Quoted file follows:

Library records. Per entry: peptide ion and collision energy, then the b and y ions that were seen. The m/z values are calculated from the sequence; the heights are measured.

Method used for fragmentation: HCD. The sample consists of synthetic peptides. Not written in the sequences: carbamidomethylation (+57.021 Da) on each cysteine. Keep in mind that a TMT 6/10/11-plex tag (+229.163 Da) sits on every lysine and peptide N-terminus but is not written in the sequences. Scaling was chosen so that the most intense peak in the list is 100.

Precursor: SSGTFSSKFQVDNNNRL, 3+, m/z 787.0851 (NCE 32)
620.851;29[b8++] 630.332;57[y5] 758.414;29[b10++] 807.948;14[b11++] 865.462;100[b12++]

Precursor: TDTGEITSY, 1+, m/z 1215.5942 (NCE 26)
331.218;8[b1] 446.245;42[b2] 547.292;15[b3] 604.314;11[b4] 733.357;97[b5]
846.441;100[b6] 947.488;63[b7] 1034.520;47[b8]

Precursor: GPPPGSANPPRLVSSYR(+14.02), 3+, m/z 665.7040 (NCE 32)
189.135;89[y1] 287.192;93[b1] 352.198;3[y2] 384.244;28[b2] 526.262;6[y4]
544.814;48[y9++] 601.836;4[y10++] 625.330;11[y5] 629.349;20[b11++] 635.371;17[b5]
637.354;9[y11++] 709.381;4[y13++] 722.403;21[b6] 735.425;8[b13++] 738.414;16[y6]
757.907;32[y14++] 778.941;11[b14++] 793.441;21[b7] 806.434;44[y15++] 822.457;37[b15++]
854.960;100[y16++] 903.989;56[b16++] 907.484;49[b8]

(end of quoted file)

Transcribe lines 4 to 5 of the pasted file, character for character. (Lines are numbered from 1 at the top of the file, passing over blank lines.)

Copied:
620.851;29[b8++] 630.332;57[y5] 758.414;29[b10++] 807.948;14[b11++] 865.462;100[b12++]

Precursor: TDTGEITSY, 1+, m/z 1215.5942 (NCE 26)